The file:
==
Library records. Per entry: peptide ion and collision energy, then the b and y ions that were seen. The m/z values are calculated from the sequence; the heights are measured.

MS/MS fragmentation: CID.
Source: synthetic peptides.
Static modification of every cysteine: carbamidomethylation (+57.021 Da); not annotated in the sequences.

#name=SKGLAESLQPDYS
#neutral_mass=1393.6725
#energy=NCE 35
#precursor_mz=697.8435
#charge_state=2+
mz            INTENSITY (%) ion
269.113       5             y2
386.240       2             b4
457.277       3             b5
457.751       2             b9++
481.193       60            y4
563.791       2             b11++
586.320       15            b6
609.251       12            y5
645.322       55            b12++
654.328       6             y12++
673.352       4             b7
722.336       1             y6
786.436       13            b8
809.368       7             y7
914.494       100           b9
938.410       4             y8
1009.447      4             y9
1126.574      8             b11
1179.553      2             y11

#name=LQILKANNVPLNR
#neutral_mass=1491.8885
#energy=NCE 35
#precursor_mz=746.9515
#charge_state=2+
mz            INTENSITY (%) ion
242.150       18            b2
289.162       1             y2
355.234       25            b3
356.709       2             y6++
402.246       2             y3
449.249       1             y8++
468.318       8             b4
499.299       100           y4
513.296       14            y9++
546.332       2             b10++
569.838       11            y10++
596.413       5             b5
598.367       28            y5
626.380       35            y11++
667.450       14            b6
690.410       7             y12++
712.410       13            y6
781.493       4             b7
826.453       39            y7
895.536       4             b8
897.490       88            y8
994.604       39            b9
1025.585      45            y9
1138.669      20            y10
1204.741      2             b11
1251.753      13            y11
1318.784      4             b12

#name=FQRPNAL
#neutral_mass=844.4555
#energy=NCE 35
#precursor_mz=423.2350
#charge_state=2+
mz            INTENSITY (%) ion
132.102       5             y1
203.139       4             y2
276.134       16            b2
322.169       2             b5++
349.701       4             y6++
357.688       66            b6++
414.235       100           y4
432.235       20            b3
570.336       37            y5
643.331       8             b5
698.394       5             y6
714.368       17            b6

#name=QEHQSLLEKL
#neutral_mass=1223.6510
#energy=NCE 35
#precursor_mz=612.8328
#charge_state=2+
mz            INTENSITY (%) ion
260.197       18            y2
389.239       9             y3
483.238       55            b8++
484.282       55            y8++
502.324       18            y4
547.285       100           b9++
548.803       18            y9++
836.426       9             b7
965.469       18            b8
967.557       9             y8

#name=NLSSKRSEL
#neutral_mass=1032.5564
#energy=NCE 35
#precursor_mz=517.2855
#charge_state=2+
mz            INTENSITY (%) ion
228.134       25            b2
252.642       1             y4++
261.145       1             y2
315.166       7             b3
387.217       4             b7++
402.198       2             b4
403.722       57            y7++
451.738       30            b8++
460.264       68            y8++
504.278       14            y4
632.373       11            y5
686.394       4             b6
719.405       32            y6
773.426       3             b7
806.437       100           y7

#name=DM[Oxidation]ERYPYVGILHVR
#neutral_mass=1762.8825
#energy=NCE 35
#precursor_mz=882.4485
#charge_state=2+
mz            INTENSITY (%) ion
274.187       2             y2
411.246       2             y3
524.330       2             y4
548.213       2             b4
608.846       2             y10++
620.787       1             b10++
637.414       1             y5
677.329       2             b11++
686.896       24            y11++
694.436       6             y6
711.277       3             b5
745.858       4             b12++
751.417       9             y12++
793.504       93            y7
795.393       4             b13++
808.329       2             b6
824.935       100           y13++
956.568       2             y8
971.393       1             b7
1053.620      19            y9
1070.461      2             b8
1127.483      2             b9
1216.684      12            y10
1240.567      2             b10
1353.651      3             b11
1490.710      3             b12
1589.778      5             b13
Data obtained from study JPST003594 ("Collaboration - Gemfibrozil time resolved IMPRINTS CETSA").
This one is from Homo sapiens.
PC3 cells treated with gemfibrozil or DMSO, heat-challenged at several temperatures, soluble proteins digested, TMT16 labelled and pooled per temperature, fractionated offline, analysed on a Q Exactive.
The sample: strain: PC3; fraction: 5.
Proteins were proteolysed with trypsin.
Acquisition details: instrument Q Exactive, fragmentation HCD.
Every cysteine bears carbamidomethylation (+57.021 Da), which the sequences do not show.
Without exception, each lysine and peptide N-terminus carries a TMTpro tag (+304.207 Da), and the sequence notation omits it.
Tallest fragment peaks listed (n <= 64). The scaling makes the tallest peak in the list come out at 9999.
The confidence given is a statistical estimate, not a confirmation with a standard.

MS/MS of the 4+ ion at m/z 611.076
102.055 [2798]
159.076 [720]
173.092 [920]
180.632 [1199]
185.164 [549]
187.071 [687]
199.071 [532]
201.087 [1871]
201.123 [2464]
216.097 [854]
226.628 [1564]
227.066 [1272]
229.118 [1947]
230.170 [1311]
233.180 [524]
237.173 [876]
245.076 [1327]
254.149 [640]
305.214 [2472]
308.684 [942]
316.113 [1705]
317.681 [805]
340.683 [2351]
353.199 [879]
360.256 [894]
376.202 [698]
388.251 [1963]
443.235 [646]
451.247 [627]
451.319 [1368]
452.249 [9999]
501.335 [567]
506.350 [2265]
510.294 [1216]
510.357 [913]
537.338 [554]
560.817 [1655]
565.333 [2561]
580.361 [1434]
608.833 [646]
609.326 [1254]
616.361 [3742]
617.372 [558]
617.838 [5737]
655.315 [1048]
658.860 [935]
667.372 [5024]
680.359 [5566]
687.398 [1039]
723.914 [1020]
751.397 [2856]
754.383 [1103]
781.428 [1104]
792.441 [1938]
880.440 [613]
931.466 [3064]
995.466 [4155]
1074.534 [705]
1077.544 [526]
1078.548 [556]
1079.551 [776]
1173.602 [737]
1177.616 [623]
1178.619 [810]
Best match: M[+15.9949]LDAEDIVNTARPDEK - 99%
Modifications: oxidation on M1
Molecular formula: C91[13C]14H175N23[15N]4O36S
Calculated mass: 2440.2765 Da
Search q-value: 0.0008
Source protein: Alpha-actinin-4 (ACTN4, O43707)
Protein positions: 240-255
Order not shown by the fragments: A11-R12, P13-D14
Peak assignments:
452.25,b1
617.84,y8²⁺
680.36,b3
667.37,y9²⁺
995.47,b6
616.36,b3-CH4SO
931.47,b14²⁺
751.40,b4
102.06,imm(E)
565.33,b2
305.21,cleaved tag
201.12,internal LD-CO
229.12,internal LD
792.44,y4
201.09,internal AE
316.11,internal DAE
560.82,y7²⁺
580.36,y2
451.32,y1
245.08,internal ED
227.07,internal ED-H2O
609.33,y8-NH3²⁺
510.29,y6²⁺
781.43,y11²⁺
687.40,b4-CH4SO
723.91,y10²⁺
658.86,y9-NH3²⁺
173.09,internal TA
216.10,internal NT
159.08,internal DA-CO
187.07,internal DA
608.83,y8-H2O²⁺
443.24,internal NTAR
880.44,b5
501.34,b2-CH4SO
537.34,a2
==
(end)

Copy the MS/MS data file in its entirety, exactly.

Library records. Per entry: peptide ion and collision energy, then the b and y ions that were seen. The m/z values are calculated from the sequence; the heights are measured.

MS/MS fragmentation: CID.
Source: synthetic peptides.
Static modification of every cysteine: carbamidomethylation (+57.021 Da); not annotated in the sequences.

#name=SKGLAESLQPDYS
#neutral_mass=1393.6725
#energy=NCE 35
#precursor_mz=697.8435
#charge_state=2+
mz            INTENSITY (%) ion
269.113       5             y2
386.240       2             b4
457.277       3             b5
457.751       2             b9++
481.193       60            y4
563.791       2             b11++
586.320       15            b6
609.251       12            y5
645.322       55            b12++
654.328       6             y12++
673.352       4             b7
722.336       1             y6
786.436       13            b8
809.368       7             y7
914.494       100           b9
938.410       4             y8
1009.447      4             y9
1126.574      8             b11
1179.553      2             y11

#name=LQILKANNVPLNR
#neutral_mass=1491.8885
#energy=NCE 35
#precursor_mz=746.9515
#charge_state=2+
mz            INTENSITY (%) ion
242.150       18            b2
289.162       1             y2
355.234       25            b3
356.709       2             y6++
402.246       2             y3
449.249       1             y8++
468.318       8             b4
499.299       100           y4
513.296       14            y9++
546.332       2             b10++
569.838       11            y10++
596.413       5             b5
598.367       28            y5
626.380       35            y11++
667.450       14            b6
690.410       7             y12++
712.410       13            y6
781.493       4             b7
826.453       39            y7
895.536       4             b8
897.490       88            y8
994.604       39            b9
1025.585      45            y9
1138.669      20            y10
1204.741      2             b11
1251.753      13            y11
1318.784      4             b12

#name=FQRPNAL
#neutral_mass=844.4555
#energy=NCE 35
#precursor_mz=423.2350
#charge_state=2+
mz            INTENSITY (%) ion
132.102       5             y1
203.139       4             y2
276.134       16            b2
322.169       2             b5++
349.701       4             y6++
357.688       66            b6++
414.235       100           y4
432.235       20            b3
570.336       37            y5
643.331       8             b5
698.394       5             y6
714.368       17            b6

#name=QEHQSLLEKL
#neutral_mass=1223.6510
#energy=NCE 35
#precursor_mz=612.8328
#charge_state=2+
mz            INTENSITY (%) ion
260.197       18            y2
389.239       9             y3
483.238       55            b8++
484.282       55            y8++
502.324       18            y4
547.285       100           b9++
548.803       18            y9++
836.426       9             b7
965.469       18            b8
967.557       9             y8

#name=NLSSKRSEL
#neutral_mass=1032.5564
#energy=NCE 35
#precursor_mz=517.2855
#charge_state=2+
mz            INTENSITY (%) ion
228.134       25            b2
252.642       1             y4++
261.145       1             y2
315.166       7             b3
387.217       4             b7++
402.198       2             b4
403.722       57            y7++
451.738       30            b8++
460.264       68            y8++
504.278       14            y4
632.373       11            y5
686.394       4             b6
719.405       32            y6
773.426       3             b7
806.437       100           y7

#name=DM[Oxidation]ERYPYVGILHVR
#neutral_mass=1762.8825
#energy=NCE 35
#precursor_mz=882.4485
#charge_state=2+
mz            INTENSITY (%) ion
274.187       2             y2
411.246       2             y3
524.330       2             y4
548.213       2             b4
608.846       2             y10++
620.787       1             b10++
637.414       1             y5
677.329       2             b11++
686.896       24            y11++
694.436       6             y6
711.277       3             b5
745.858       4             b12++
751.417       9             y12++
793.504       93            y7
795.393       4             b13++
808.329       2             b6
824.935       100           y13++
956.568       2             y8
971.393       1             b7
1053.620      19            y9
1070.461      2             b8
1127.483      2             b9
1216.684      12            y10
1240.567      2             b10
1353.651      3             b11
1490.710      3             b12
1589.778      5             b13
Data obtained from study JPST003594 ("Collaboration - Gemfibrozil time resolved IMPRINTS CETSA").
This one is from Homo sapiens.
PC3 cells treated with gemfibrozil or DMSO, heat-challenged at several temperatures, soluble proteins digested, TMT16 labelled and pooled per temperature, fractionated offline, analysed on a Q Exactive.
The sample: strain: PC3; fraction: 5.
Proteins were proteolysed with trypsin.
Acquisition details: instrument Q Exactive, fragmentation HCD.
Every cysteine bears carbamidomethylation (+57.021 Da), which the sequences do not show.
Without exception, each lysine and peptide N-terminus carries a TMTpro tag (+304.207 Da), and the sequence notation omits it.
Tallest fragment peaks listed (n <= 64). The scaling makes the tallest peak in the list come out at 9999.
The confidence given is a statistical estimate, not a confirmation with a standard.

MS/MS of the 4+ ion at m/z 611.076
102.055 [2798]
159.076 [720]
173.092 [920]
180.632 [1199]
185.164 [549]
187.071 [687]
199.071 [532]
201.087 [1871]
201.123 [2464]
216.097 [854]
226.628 [1564]
227.066 [1272]
229.118 [1947]
230.170 [1311]
233.180 [524]
237.173 [876]
245.076 [1327]
254.149 [640]
305.214 [2472]
308.684 [942]
316.113 [1705]
317.681 [805]
340.683 [2351]
353.199 [879]
360.256 [894]
376.202 [698]
388.251 [1963]
443.235 [646]
451.247 [627]
451.319 [1368]
452.249 [9999]
501.335 [567]
506.350 [2265]
510.294 [1216]
510.357 [913]
537.338 [554]
560.817 [1655]
565.333 [2561]
580.361 [1434]
608.833 [646]
609.326 [1254]
616.361 [3742]
617.372 [558]
617.838 [5737]
655.315 [1048]
658.860 [935]
667.372 [5024]
680.359 [5566]
687.398 [1039]
723.914 [1020]
751.397 [2856]
754.383 [1103]
781.428 [1104]
792.441 [1938]
880.440 [613]
931.466 [3064]
995.466 [4155]
1074.534 [705]
1077.544 [526]
1078.548 [556]
1079.551 [776]
1173.602 [737]
1177.616 [623]
1178.619 [810]
Best match: M[+15.9949]LDAEDIVNTARPDEK - 99%
Modifications: oxidation on M1
Molecular formula: C91[13C]14H175N23[15N]4O36S
Calculated mass: 2440.2765 Da
Search q-value: 0.0008
Source protein: Alpha-actinin-4 (ACTN4, O43707)
Protein positions: 240-255
Order not shown by the fragments: A11-R12, P13-D14
Peak assignments:
452.25,b1
617.84,y8²⁺
680.36,b3
667.37,y9²⁺
995.47,b6
616.36,b3-CH4SO
931.47,b14²⁺
751.40,b4
102.06,imm(E)
565.33,b2
305.21,cleaved tag
201.12,internal LD-CO
229.12,internal LD
792.44,y4
201.09,internal AE
316.11,internal DAE
560.82,y7²⁺
580.36,y2
451.32,y1
245.08,internal ED
227.07,internal ED-H2O
609.33,y8-NH3²⁺
510.29,y6²⁺
781.43,y11²⁺
687.40,b4-CH4SO
723.91,y10²⁺
658.86,y9-NH3²⁺
173.09,internal TA
216.10,internal NT
159.08,internal DA-CO
187.07,internal DA
608.83,y8-H2O²⁺
443.24,internal NTAR
880.44,b5
501.34,b2-CH4SO
537.34,a2